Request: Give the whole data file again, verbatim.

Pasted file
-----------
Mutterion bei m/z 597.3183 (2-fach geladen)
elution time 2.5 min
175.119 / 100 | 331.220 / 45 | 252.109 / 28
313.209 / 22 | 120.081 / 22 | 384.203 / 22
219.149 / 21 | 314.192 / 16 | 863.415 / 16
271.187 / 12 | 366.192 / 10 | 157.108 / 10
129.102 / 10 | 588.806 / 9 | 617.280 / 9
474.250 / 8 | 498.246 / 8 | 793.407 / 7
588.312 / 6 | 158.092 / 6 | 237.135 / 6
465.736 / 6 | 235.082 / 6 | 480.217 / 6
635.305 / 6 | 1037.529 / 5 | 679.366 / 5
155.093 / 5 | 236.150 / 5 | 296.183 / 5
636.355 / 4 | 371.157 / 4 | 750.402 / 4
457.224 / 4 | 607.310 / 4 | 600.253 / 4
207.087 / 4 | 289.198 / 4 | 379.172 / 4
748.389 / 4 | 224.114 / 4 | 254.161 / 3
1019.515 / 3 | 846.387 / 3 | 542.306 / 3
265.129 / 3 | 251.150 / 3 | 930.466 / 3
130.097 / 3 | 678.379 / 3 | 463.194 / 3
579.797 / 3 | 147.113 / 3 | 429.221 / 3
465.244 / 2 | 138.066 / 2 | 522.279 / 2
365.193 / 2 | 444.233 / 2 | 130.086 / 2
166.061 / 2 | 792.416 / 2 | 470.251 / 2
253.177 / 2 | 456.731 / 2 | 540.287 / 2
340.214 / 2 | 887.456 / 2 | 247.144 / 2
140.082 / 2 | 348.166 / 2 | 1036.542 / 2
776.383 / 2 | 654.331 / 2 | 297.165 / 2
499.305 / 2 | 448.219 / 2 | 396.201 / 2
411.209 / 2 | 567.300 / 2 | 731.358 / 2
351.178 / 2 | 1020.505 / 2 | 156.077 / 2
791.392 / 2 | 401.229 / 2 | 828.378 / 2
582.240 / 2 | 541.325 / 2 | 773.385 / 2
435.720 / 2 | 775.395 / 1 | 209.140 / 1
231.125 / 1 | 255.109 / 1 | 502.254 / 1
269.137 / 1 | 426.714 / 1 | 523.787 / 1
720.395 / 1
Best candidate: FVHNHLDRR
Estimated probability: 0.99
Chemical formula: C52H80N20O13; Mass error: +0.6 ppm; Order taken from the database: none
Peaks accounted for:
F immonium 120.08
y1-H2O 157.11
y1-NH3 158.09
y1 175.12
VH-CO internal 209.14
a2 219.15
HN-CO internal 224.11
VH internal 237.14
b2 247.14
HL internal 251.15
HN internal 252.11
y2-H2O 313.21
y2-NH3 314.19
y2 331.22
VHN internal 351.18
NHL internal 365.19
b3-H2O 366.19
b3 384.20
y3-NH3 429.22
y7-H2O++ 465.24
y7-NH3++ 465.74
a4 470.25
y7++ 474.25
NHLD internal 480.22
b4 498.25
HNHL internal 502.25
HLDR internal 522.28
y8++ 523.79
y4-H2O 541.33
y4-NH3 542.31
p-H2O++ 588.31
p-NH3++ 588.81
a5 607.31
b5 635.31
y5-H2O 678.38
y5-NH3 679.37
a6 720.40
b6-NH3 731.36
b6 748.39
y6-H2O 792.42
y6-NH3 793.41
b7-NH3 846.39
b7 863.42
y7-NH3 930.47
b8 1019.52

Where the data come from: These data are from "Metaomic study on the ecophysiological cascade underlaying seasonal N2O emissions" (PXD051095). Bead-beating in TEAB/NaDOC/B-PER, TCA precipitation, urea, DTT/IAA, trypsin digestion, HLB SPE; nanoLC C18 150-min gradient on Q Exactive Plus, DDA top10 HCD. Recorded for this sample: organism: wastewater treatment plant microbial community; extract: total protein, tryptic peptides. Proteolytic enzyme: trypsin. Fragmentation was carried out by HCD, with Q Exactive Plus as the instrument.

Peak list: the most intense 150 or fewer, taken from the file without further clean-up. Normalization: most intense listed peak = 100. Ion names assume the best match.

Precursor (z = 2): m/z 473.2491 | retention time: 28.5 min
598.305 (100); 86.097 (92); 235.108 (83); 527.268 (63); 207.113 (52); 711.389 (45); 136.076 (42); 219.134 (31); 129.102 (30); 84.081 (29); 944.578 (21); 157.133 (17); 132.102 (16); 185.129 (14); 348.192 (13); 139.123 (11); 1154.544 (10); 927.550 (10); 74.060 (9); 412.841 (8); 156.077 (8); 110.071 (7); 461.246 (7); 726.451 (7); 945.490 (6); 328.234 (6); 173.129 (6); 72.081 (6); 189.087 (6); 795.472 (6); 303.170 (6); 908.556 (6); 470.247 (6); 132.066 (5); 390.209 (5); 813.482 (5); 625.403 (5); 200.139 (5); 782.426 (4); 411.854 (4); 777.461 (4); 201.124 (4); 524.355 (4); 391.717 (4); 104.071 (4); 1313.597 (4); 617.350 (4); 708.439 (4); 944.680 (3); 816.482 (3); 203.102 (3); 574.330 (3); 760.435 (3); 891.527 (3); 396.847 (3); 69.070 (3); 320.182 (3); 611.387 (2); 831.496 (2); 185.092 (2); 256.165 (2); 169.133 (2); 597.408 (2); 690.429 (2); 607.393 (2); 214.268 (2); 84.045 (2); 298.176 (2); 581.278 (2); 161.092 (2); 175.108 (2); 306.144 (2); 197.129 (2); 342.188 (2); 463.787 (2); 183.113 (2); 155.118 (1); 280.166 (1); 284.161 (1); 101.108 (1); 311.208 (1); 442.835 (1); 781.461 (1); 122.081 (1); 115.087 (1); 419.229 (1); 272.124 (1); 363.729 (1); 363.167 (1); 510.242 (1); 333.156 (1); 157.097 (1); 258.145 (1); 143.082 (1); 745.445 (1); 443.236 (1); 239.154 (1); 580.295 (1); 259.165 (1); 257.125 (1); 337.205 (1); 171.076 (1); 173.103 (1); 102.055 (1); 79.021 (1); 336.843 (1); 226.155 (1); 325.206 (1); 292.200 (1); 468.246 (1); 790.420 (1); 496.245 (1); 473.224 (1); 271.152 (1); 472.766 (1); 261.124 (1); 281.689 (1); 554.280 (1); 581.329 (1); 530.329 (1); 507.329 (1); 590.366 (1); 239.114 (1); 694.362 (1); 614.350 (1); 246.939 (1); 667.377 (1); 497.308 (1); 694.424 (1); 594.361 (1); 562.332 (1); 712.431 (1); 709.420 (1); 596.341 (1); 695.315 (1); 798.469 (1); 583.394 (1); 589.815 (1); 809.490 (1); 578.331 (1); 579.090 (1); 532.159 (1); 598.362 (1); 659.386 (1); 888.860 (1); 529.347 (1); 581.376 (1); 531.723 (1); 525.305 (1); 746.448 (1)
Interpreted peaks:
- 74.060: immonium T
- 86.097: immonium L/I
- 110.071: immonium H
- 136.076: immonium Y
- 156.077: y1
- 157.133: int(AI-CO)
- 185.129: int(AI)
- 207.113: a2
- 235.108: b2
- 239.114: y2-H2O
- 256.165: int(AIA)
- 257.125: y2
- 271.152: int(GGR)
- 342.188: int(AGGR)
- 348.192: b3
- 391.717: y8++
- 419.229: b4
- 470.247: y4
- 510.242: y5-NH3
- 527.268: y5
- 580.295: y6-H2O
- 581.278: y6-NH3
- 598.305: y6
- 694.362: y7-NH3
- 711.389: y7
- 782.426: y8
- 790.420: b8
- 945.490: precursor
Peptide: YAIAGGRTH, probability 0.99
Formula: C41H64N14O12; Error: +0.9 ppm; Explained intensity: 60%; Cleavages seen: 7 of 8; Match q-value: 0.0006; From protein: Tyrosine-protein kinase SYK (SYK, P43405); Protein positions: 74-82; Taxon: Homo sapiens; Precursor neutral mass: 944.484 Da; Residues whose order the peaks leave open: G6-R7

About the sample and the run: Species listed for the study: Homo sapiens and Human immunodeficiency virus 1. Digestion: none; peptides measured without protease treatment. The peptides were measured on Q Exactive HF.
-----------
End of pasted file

Mutterion bei m/z 597.3183 (2-fach geladen)
elution time 2.5 min
175.119 / 100 | 331.220 / 45 | 252.109 / 28
313.209 / 22 | 120.081 / 22 | 384.203 / 22
219.149 / 21 | 314.192 / 16 | 863.415 / 16
271.187 / 12 | 366.192 / 10 | 157.108 / 10
129.102 / 10 | 588.806 / 9 | 617.280 / 9
474.250 / 8 | 498.246 / 8 | 793.407 / 7
588.312 / 6 | 158.092 / 6 | 237.135 / 6
465.736 / 6 | 235.082 / 6 | 480.217 / 6
635.305 / 6 | 1037.529 / 5 | 679.366 / 5
155.093 / 5 | 236.150 / 5 | 296.183 / 5
636.355 / 4 | 371.157 / 4 | 750.402 / 4
457.224 / 4 | 607.310 / 4 | 600.253 / 4
207.087 / 4 | 289.198 / 4 | 379.172 / 4
748.389 / 4 | 224.114 / 4 | 254.161 / 3
1019.515 / 3 | 846.387 / 3 | 542.306 / 3
265.129 / 3 | 251.150 / 3 | 930.466 / 3
130.097 / 3 | 678.379 / 3 | 463.194 / 3
579.797 / 3 | 147.113 / 3 | 429.221 / 3
465.244 / 2 | 138.066 / 2 | 522.279 / 2
365.193 / 2 | 444.233 / 2 | 130.086 / 2
166.061 / 2 | 792.416 / 2 | 470.251 / 2
253.177 / 2 | 456.731 / 2 | 540.287 / 2
340.214 / 2 | 887.456 / 2 | 247.144 / 2
140.082 / 2 | 348.166 / 2 | 1036.542 / 2
776.383 / 2 | 654.331 / 2 | 297.165 / 2
499.305 / 2 | 448.219 / 2 | 396.201 / 2
411.209 / 2 | 567.300 / 2 | 731.358 / 2
351.178 / 2 | 1020.505 / 2 | 156.077 / 2
791.392 / 2 | 401.229 / 2 | 828.378 / 2
582.240 / 2 | 541.325 / 2 | 773.385 / 2
435.720 / 2 | 775.395 / 1 | 209.140 / 1
231.125 / 1 | 255.109 / 1 | 502.254 / 1
269.137 / 1 | 426.714 / 1 | 523.787 / 1
720.395 / 1
Best candidate: FVHNHLDRR
Estimated probability: 0.99
Chemical formula: C52H80N20O13; Mass error: +0.6 ppm; Order taken from the database: none
Peaks accounted for:
F immonium 120.08
y1-H2O 157.11
y1-NH3 158.09
y1 175.12
VH-CO internal 209.14
a2 219.15
HN-CO internal 224.11
VH internal 237.14
b2 247.14
HL internal 251.15
HN internal 252.11
y2-H2O 313.21
y2-NH3 314.19
y2 331.22
VHN internal 351.18
NHL internal 365.19
b3-H2O 366.19
b3 384.20
y3-NH3 429.22
y7-H2O++ 465.24
y7-NH3++ 465.74
a4 470.25
y7++ 474.25
NHLD internal 480.22
b4 498.25
HNHL internal 502.25
HLDR internal 522.28
y8++ 523.79
y4-H2O 541.33
y4-NH3 542.31
p-H2O++ 588.31
p-NH3++ 588.81
a5 607.31
b5 635.31
y5-H2O 678.38
y5-NH3 679.37
a6 720.40
b6-NH3 731.36
b6 748.39
y6-H2O 792.42
y6-NH3 793.41
b7-NH3 846.39
b7 863.42
y7-NH3 930.47
b8 1019.52

Where the data come from: These data are from "Metaomic study on the ecophysiological cascade underlaying seasonal N2O emissions" (PXD051095). Bead-beating in TEAB/NaDOC/B-PER, TCA precipitation, urea, DTT/IAA, trypsin digestion, HLB SPE; nanoLC C18 150-min gradient on Q Exactive Plus, DDA top10 HCD. Recorded for this sample: organism: wastewater treatment plant microbial community; extract: total protein, tryptic peptides. Proteolytic enzyme: trypsin. Fragmentation was carried out by HCD, with Q Exactive Plus as the instrument.

Peak list: the most intense 150 or fewer, taken from the file without further clean-up. Normalization: most intense listed peak = 100. Ion names assume the best match.

Precursor (z = 2): m/z 473.2491 | retention time: 28.5 min
598.305 (100); 86.097 (92); 235.108 (83); 527.268 (63); 207.113 (52); 711.389 (45); 136.076 (42); 219.134 (31); 129.102 (30); 84.081 (29); 944.578 (21); 157.133 (17); 132.102 (16); 185.129 (14); 348.192 (13); 139.123 (11); 1154.544 (10); 927.550 (10); 74.060 (9); 412.841 (8); 156.077 (8); 110.071 (7); 461.246 (7); 726.451 (7); 945.490 (6); 328.234 (6); 173.129 (6); 72.081 (6); 189.087 (6); 795.472 (6); 303.170 (6); 908.556 (6); 470.247 (6); 132.066 (5); 390.209 (5); 813.482 (5); 625.403 (5); 200.139 (5); 782.426 (4); 411.854 (4); 777.461 (4); 201.124 (4); 524.355 (4); 391.717 (4); 104.071 (4); 1313.597 (4); 617.350 (4); 708.439 (4); 944.680 (3); 816.482 (3); 203.102 (3); 574.330 (3); 760.435 (3); 891.527 (3); 396.847 (3); 69.070 (3); 320.182 (3); 611.387 (2); 831.496 (2); 185.092 (2); 256.165 (2); 169.133 (2); 597.408 (2); 690.429 (2); 607.393 (2); 214.268 (2); 84.045 (2); 298.176 (2); 581.278 (2); 161.092 (2); 175.108 (2); 306.144 (2); 197.129 (2); 342.188 (2); 463.787 (2); 183.113 (2); 155.118 (1); 280.166 (1); 284.161 (1); 101.108 (1); 311.208 (1); 442.835 (1); 781.461 (1); 122.081 (1); 115.087 (1); 419.229 (1); 272.124 (1); 363.729 (1); 363.167 (1); 510.242 (1); 333.156 (1); 157.097 (1); 258.145 (1); 143.082 (1); 745.445 (1); 443.236 (1); 239.154 (1); 580.295 (1); 259.165 (1); 257.125 (1); 337.205 (1); 171.076 (1); 173.103 (1); 102.055 (1); 79.021 (1); 336.843 (1); 226.155 (1); 325.206 (1); 292.200 (1); 468.246 (1); 790.420 (1); 496.245 (1); 473.224 (1); 271.152 (1); 472.766 (1); 261.124 (1); 281.689 (1); 554.280 (1); 581.329 (1); 530.329 (1); 507.329 (1); 590.366 (1); 239.114 (1); 694.362 (1); 614.350 (1); 246.939 (1); 667.377 (1); 497.308 (1); 694.424 (1); 594.361 (1); 562.332 (1); 712.431 (1); 709.420 (1); 596.341 (1); 695.315 (1); 798.469 (1); 583.394 (1); 589.815 (1); 809.490 (1); 578.331 (1); 579.090 (1); 532.159 (1); 598.362 (1); 659.386 (1); 888.860 (1); 529.347 (1); 581.376 (1); 531.723 (1); 525.305 (1); 746.448 (1)
Interpreted peaks:
- 74.060: immonium T
- 86.097: immonium L/I
- 110.071: immonium H
- 136.076: immonium Y
- 156.077: y1
- 157.133: int(AI-CO)
- 185.129: int(AI)
- 207.113: a2
- 235.108: b2
- 239.114: y2-H2O
- 256.165: int(AIA)
- 257.125: y2
- 271.152: int(GGR)
- 342.188: int(AGGR)
- 348.192: b3
- 391.717: y8++
- 419.229: b4
- 470.247: y4
- 510.242: y5-NH3
- 527.268: y5
- 580.295: y6-H2O
- 581.278: y6-NH3
- 598.305: y6
- 694.362: y7-NH3
- 711.389: y7
- 782.426: y8
- 790.420: b8
- 945.490: precursor
Peptide: YAIAGGRTH, probability 0.99
Formula: C41H64N14O12; Error: +0.9 ppm; Explained intensity: 60%; Cleavages seen: 7 of 8; Match q-value: 0.0006; From protein: Tyrosine-protein kinase SYK (SYK, P43405); Protein positions: 74-82; Taxon: Homo sapiens; Precursor neutral mass: 944.484 Da; Residues whose order the peaks leave open: G6-R7

About the sample and the run: Species listed for the study: Homo sapiens and Human immunodeficiency virus 1. Digestion: none; peptides measured without protease treatment. The peptides were measured on Q Exactive HF.